Spring blooming trees say loud and clear that the world is waking up after winter. With the showy white, pink, or lilac flowers, they look like dancers in tutus opening nature’s show.
If you’re planting trees to light up the yard in March or April, you’ll be interested to learn about the different types of flowering trees out there. Read on for an overview.
Spring Flowering Trees
When you are ready for spring flowering trees in your backyard, you may want to grab the first one you see in the garden store. But that kind of spontaneity may be unwise when it comes to selecting trees.
Every tree species has its own temperature, exposure, and soil requirements, as well as sufficient space for it to attain its mature height and breadth. You’ll want to consider a number of factors, including:
- The mature size and form of the tree.
- When the tree blooms and what the flowers look like,
- What kind of site the tree will thrive in, and
- How much maintenance the tree will require.
Trees with White Blossoms
All flowering trees are lovely, but a tree with white flowers in spring looks especially magical in the garden. Fortunately, there are quite a few types of flowering trees that will fit the bill.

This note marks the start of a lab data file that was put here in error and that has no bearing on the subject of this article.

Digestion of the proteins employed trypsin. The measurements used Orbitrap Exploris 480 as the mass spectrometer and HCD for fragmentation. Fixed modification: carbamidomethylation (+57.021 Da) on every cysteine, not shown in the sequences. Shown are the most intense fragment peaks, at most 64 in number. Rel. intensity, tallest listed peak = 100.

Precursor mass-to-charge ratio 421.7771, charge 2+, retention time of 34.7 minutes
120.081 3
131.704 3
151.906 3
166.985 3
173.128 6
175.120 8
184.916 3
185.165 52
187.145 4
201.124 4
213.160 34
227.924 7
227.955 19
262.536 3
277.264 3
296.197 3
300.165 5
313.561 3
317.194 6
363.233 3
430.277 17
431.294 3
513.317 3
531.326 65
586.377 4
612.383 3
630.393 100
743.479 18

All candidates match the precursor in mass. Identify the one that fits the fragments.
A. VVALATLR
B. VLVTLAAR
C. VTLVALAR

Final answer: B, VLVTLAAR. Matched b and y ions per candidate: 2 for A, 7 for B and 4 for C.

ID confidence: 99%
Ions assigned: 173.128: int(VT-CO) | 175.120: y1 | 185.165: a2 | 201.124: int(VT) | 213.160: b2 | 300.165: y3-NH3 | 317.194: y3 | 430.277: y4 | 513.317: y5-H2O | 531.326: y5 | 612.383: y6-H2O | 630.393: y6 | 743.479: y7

One such tree is the white fringetree (Chionanthus virginicus) with its truly unique white flowers. It is native to North America which means that it requires relatively little nurturing. The white fringetree has shiny leaves that contrast nicely with the delicate drooping white blossoms. They are in flower from May to June and produce dark blue berry-like fruit, beloved by birds and wildlife.
A second lovely tree with white blossoms in spring is the star magnolia. This tree is small but its gorgeous white flowers – blooming in March – are huge, with up to 18 petals each. Plant the star magnolia in full sun and in a site protected from winds.
Trees with Pink Spring Blossoms
Another popular choice for a spring flowering tree is one with pink blossoms. The eastern redbud (Cercis canadensis) is a small, native tree with vivid pink blossoms that overfill the bare branches in spring. It is deciduous and loses its heart-shaped leaves in the fall. Hardy to zone 4, eastern redbud can grow to 30 feet (10 m.) tall, but smaller cultivars are available.
Red buckeye (Aesculus pavia) also provides eye-catching clusters of pink spring flowers on the tips of each branch. They last a few weeks and, once they pass, you still have the cool buckeye leaves, each with five, palmately arranged leaflets. This is a tough tree and will thrive in demanding conditions.